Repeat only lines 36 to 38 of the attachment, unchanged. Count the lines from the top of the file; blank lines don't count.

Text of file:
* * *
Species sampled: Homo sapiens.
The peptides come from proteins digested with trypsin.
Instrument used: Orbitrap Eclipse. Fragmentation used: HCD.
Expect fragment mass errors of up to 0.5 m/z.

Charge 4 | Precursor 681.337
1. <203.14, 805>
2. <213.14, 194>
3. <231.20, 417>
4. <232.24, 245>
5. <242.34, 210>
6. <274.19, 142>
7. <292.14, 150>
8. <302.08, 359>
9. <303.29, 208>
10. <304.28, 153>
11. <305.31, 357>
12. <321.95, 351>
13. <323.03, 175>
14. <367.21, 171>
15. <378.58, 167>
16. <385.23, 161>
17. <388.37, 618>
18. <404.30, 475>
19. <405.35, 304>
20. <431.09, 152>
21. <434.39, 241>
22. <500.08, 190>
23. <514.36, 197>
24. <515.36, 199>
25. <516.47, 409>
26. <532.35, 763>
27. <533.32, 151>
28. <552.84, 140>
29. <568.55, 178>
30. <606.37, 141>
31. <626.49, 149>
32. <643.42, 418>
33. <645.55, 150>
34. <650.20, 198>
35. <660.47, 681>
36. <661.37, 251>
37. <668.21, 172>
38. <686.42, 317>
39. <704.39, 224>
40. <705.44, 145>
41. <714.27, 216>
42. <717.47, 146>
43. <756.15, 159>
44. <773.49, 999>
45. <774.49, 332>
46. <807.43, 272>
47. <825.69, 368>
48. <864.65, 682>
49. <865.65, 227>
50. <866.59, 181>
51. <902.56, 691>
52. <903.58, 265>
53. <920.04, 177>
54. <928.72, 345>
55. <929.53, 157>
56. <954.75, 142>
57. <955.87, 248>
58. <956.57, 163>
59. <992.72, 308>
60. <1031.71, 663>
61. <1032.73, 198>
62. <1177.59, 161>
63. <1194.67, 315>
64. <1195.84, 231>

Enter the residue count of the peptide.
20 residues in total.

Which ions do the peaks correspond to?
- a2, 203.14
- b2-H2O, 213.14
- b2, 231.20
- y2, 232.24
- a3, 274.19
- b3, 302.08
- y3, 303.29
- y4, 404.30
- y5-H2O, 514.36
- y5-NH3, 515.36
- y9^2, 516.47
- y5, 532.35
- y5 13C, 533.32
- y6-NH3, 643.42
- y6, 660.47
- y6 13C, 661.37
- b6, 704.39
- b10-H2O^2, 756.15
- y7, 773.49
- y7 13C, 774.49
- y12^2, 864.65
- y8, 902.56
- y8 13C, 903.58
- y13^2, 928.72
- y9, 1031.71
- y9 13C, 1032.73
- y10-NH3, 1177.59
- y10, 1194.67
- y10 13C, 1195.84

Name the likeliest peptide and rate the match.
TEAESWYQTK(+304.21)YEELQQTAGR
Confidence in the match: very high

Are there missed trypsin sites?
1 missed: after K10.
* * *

31. <626.49, 149>
32. <643.42, 418>
33. <645.55, 150>